China: Trump Victory Shows ‘Fragility of Western Democracy’

Chinese President Xi Jinping steps out from behind China's flag as he takes his position f
AP Photo/Evan Vucci

Chinese state publications are using leftist protests over the weekend to argue that President Donald Trump has a fragile mandate to govern, and that this proves that free societies are weaker ones than communist dictatorships like that of China.

This according to an opinion article in the Global Times, often China’s most belligerent state-run newspaper. “From the protests against Trump, Chinese people found the schism in the US is becoming increasingly serious and are questioning the reliability and universality of the Western democratic system,” the column argues, citing Chinese social media users as its source. The column also quotes Chinese professor Chu Yin, who says, “many Americans don’t accept ‘procedural justice’ any more just because left-wingers and liberals have decided that Trump’s victory is the death of democracy.”

“Some Chinese analysts believe the widespread protests show the fragility of Western democracy,” the column claims. The Global Times published another commentary claiming the United States is currently embroiled in total chaos.”

The U.S. is not a united country now, and the authority of its current leadership is not guaranteed,” the article claims, adding that Trump “has a lot of ‘enemies’ within, and he is also making ‘enemies’ across the world.”

Bloomberg notes that the Mandarin-language, state-run newspaper People’s Daily is also promoting the idea that free societies are on the brink of collapse due to President Trump’s inauguration. “Western style democracy used to be a recognized power in history to drive social development. But now it has reached its limits,” a People’s Daily article reads. “Democracy is already kidnapped by the capitals and has become the weapon for capitalists to chase profits.” The newspaper reportedly “devoted an entire page on Sunday to critiquing Western democracies… saying the ultimate defeat of capitalism would enable Communism to emerge victorious.”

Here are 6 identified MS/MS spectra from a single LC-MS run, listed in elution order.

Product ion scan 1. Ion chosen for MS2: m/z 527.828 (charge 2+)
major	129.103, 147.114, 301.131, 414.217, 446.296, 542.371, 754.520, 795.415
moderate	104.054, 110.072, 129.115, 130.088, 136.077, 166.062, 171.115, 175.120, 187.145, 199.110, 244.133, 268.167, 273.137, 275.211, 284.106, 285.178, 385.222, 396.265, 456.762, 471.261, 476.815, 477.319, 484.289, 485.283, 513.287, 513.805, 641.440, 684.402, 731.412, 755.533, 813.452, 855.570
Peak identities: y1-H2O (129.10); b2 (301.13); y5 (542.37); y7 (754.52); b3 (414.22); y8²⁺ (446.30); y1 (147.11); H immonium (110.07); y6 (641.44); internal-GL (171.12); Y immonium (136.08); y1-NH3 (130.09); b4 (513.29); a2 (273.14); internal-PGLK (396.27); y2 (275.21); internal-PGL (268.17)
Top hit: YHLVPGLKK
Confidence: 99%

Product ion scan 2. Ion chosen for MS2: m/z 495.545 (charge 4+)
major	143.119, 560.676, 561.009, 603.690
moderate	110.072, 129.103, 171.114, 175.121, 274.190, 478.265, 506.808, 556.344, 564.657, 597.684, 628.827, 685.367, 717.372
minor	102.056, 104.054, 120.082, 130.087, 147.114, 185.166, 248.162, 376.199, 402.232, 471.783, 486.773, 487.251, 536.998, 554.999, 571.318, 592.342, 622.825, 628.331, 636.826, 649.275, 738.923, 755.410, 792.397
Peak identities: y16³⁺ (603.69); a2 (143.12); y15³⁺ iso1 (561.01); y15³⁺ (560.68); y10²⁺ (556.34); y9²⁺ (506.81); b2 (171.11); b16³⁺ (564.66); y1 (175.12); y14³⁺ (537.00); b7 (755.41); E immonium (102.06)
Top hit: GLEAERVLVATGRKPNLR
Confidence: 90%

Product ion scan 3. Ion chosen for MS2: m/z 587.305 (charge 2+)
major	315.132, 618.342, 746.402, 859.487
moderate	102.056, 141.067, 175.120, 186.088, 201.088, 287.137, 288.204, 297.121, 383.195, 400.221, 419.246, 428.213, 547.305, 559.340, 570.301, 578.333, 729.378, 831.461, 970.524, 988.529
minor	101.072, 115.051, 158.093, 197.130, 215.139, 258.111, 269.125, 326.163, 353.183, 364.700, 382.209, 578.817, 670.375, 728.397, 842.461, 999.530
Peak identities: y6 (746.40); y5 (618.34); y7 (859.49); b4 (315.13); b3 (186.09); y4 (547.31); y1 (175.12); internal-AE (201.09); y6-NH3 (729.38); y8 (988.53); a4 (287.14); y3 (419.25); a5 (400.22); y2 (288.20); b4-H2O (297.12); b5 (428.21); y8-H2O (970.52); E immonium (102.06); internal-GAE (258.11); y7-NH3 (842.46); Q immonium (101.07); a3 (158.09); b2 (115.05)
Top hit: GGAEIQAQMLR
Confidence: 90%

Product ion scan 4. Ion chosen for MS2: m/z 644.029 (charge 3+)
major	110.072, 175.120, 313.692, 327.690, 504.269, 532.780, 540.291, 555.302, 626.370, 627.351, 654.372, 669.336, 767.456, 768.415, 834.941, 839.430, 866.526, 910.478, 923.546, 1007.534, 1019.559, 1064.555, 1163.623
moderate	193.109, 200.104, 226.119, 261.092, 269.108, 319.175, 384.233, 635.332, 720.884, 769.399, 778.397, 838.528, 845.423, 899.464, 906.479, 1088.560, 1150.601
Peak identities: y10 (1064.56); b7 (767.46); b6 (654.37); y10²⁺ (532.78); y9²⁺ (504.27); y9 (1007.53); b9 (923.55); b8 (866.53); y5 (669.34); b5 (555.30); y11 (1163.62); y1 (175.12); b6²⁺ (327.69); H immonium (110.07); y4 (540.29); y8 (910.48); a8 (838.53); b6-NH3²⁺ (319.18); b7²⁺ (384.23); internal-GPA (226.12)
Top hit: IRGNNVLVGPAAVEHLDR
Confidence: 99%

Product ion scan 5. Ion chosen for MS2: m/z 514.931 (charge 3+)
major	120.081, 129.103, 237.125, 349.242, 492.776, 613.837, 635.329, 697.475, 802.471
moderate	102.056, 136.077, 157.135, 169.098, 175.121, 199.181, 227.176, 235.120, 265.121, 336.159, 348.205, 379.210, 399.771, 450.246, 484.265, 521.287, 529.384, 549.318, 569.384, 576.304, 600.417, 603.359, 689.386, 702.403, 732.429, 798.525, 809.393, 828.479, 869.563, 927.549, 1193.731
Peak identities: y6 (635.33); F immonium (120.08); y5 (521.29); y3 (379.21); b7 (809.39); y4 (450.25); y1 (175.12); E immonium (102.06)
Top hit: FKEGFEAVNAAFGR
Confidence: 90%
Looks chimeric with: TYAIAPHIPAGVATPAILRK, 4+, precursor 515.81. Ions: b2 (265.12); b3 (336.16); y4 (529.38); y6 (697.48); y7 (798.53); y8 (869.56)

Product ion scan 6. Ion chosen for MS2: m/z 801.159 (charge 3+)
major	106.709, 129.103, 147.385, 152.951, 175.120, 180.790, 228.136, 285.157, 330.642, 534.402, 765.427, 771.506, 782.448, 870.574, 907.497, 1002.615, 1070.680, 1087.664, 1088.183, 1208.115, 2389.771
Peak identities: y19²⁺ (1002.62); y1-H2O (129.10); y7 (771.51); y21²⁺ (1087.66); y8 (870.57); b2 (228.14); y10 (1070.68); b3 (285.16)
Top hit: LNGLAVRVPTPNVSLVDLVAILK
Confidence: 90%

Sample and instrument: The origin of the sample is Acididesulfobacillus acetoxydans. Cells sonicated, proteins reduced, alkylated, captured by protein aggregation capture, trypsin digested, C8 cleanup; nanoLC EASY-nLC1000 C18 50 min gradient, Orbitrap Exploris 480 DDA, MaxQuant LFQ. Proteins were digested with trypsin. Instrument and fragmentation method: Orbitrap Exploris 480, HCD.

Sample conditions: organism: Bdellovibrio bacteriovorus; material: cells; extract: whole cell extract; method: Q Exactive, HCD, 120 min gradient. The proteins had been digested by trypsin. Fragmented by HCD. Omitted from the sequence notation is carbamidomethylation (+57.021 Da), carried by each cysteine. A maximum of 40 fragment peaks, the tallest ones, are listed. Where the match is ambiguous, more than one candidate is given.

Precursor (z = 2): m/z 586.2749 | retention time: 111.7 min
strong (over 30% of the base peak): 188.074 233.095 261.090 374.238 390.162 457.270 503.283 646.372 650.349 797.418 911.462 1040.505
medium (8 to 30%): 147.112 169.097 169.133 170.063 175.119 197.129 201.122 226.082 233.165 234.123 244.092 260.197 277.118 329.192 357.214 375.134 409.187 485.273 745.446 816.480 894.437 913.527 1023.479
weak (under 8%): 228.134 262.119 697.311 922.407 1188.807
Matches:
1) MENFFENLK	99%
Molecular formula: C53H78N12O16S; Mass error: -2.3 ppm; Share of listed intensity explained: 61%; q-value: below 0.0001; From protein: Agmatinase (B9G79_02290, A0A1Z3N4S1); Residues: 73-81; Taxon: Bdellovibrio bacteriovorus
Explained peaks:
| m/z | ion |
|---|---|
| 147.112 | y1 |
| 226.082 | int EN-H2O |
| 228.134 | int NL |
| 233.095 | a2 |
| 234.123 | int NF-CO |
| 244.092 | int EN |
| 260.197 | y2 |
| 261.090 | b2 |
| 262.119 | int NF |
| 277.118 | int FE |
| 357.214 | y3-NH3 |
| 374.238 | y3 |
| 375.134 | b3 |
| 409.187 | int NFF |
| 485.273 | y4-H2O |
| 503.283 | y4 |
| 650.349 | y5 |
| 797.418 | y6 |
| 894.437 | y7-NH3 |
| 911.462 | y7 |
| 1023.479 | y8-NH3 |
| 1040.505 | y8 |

While the propaganda newspapers have begun to use Trump to galvanize support for the Communist Party, Beijing itself has continued to approach Trump with polite concern. Rather than making any generalizations about the meaning of Trump’s victory on a largely anti-China platform, the Chinese Foreign Ministry has repeatedly demanded that Trump respect Communist Party demands, such as their illegal claim to most of the South China Sea and the continued lack of recognition of Taiwan’s sovereignty.

“We urge the new administration to fully understand the high sensitivity of the Taiwan issue and to continue pursuing the one China policy,” Chinese foreign ministry spokeswoman Hua Chunying said on Monday, following up on comments before the inauguration that sounded little like the combative pieces in official state media. On Friday, asked about Trump’s upcoming inauguration, Hua said:

We would like to join hands with the new US administration to uphold the principles of non-confrontation, non-conflict, mutual respect and win-win cooperation, deepen communication and dialogue, build up mutual trust, respect and accommodate each other’s core interests and major concerns, properly deal with sensitive issues and disputes in constructive ways, expand bilateral cooperation on bilateral, regional and global issues across the board, and propel further development of China-US ties at a new staring point.

Trump has repeatedly stated that he does not think that the “One China” policy, which demands other nations ignore Taiwan’s sovereignty, should remain in effect unquestioned. He has also engaged in one-on-one communications with Taiwanese President Tsai Ing-wen, breaking decades-long precedent and infuriating China. While the Foreign Ministry has kept its tone civil, however, Chinese state media has not. In contrast to Hua, the state-run China Daily published a story warning that Beijing will “take the gloves off” with Trump should he continue to entertain the idea of ending “One China.”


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